We're not taking Harley's side here. The reasons the Harley didn't win our Bike Of The Year last year were the brakes and middling overall product quality.
Then you might ask how is it that the company is not recommending a retrofit of the 2016 equipment to the 2015 model while the dealer already has a price on it? I would also ask how a company with as much of a reputation as Harley-Davidson didn't add ABS at least as an option to the 2016 model given that the weakest chink in the 750's armour was the brakes in the every single story published about it.
Let's work towards a solution now, shall we?
First, the case for a paid upgrade stands. A quick look on Street forums online shows that many in the US have successfully completed the retrofit, never mind what H-D says about it. So if a truant dealer wanted to order up a set of 2016 parts and bolt them on to the 2015 model, it would probably work. More importantly, upgrading parts of a bike that I find unsatisfactory is my prerogative and the manufacturer can only deny me warranty coverage. Which, obviously is my lookout. Would I just up and spend on the whole new system though? No. And I'll come back to that.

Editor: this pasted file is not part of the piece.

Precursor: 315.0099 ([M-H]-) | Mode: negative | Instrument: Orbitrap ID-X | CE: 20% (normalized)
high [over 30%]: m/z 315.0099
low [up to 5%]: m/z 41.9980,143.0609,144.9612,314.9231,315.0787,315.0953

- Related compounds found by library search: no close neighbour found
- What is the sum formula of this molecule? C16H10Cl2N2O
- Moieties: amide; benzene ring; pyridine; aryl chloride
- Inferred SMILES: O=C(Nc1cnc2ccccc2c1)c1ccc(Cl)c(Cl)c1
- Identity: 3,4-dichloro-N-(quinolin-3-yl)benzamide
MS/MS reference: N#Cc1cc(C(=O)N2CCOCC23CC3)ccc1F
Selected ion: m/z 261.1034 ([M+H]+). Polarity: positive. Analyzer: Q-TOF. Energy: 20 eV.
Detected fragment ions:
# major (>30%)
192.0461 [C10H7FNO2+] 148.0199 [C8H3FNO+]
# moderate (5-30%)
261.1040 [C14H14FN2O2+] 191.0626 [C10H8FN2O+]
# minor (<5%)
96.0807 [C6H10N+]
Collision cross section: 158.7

Second, the case for a free upgrade is too weak. The only way this group of customers can do that is to take H-D to court and prove that the brakes were dangerously inadequate. I suspect that proving they were less than the best wouldn't be hard. Proving that they were bad enough for liability would be impossible.
Finally, solutions. For the customers, I would say spend about Rs 2-3,000 on a set of better brake pads and see. I know that SBS ( a Scandinavian brake company) already makes three grades of more aggressive pads specifically for the Street 750 (review by motorcycle.com) which will bring progressively harder bite and better braking.
For Harley, I would say reign in the dealers. It sounds like one or more of them spotted the forum where the retrofit was completed and a quick-buck scheme was hatched behind H-D India's back. Far more importantly, lead from the front. ABS should have been on the priority list for the 2016 model, not a shoo-in on the 2017 model.
We do not believe the customers were misled. They do have a bike with poor brakes but there's enough information and test rides available to demonstrate that this was part of the product being sold from the start.
Unfortunately, while I feel for the poor sods riding their Street 750s with poor brakes, I also think that as customers, they need to be more responsible. They simply shouldn't have bought the bike if the test ride wasn't fully satisfactory.
Better brake pads is a vastly more cost effective and pragmatic solution than insinuating that the company duped them and now needs to offer make-goods. Or indeed the simplistic argument that Harley-Davidson is behaving irresponsibly in the hunt for profit.
Let us know what you think about this issue in our comments section below.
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Team OD | 19 Feb 2018